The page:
#childsafety | What’s fun and safe for kids this summer? Some tips for parents

What you want in a camp right now

Katie Lockwood, an attending physician at Children’s Hospital of Philadelphia, said parents should think about activities that give children “a lot of outside playtime, where they can be physically separated a little bit more, and … that fresh air and circulation can also be really beneficial.”

Susan Coffin, an attending physician for the Division of Infectious Diseases at CHOP, agreed and noted that location is important too. Generally, you don’t want to go to a camp that is in an area with more COVID cases than where you’re coming from; the same goes for summer vacations. Camps with small groups of kids that involve a lot of time outside are better.

Although some camps aren’t opening this year, many still are.

Louise Wulfsohn is on the other side of the camp equation: Her 16-year-old son is working at a summer camp. It is not a decision that their family took lightly, she said.

“He knows he’s wearing a face shield and a mask at camp, and he has got his hand sanitizer, and they’re taking kids’ temperatures and doing everything that they’re supposed to be doing, according to the CDC. I think there’s a certain false sense of security with all those measures in place because there’s still risk even if you use those measures,” said Wulfsohn.

They agreed that her son wouldn’t work for two weeks after the protests, and he’s going to stop working two weeks before their family vacation. They’ll be taking a trip with Wulfsohn’s parents, who are older, and so her family plans on shrinking their social bubble beforehand.

Kimberly Paynter / WHYY

FILE PHOTO: Fire hydrants are open around the city during an historic heatwave in Philadelphia on July 2, 2018.

Wisdom about water fun

What about beating the heat and humidity by splashing around?

Philadelphia’s public pools are closed this summer, though some suburban and private club pools may be opening as our “yellow” status switches to “green” over the next few weeks. Natural bodies of water — ponds, creeks and rivers — may be tempting, but warn your kids off, the experts say. Between sewage, dangerous currents and the recent death of two teenage boys in the Schuylkill River, swimming is advised only in approved swimming areas.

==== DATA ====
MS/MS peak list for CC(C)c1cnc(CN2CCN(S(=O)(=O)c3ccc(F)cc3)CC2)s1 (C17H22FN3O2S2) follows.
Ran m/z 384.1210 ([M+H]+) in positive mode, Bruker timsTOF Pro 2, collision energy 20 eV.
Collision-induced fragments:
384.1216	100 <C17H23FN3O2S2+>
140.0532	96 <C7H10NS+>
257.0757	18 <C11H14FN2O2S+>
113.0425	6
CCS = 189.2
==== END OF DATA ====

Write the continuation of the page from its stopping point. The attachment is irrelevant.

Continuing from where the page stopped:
Chlorine, often used to disinfect swimming pool water, will kill the novel coronavirus, Coffin said, though the chances of a high, constant concentration in any pool are very low. That’s not the biggest issue, however.

“The other thing that’s inevitable with swimming, in particular with kids in swimming, is the amount of splashing and sputtering and frankly spewing of respiratory droplets. And sadly, that is the way that coronaviruses are spread,” she said. “Until we have exceptionally low levels of respiratory virus activity in our community, it might not be advised to go to a large pool with many people.”

As for smaller family pools, they’re OK as long as you feel confident about the other people swimming with you.

Coffin suggested sprinklers as a fun alternative. That’s what Hoover’s family will be doing.

“So we are probably going to just spend more time playing in the yard and with the hose and keeping it simple,” she said.

Philadelphia will reopen its public spraygrounds starting July 6.

What about the ocean? Is that safe? Yes and no. Coffin suggested taking a private car to the shore if possible, but if you’re using public transit, sit in a corner, clean the area and wear masks. And once you actually get to the beach, exercise a moderate amount of caution.

“So this is not the time to be on the boardwalk at the height of midday activity. Maybe this is the time when you go to the beach, you go down to the beach early in the morning and are the first ones there. But then decide to spend the midday off playing games back at wherever you’re staying, and then return to the beach towards the end of the day, when crowds are a little bit lighter,” she said.

Laura Baker has two teenagers, ages 15 and 13, and they’ve already been to the beach.

“I thought it went well,” Baker said. “I mean, it was very empty. I went on a Friday; I wouldn’t have gone on a weekend yet because I know that there’s no way you can social distance at the beach and those kinds of things on the weekend.”

They plan to go again for a week, but since they stay with family, Baker isn’t too worried.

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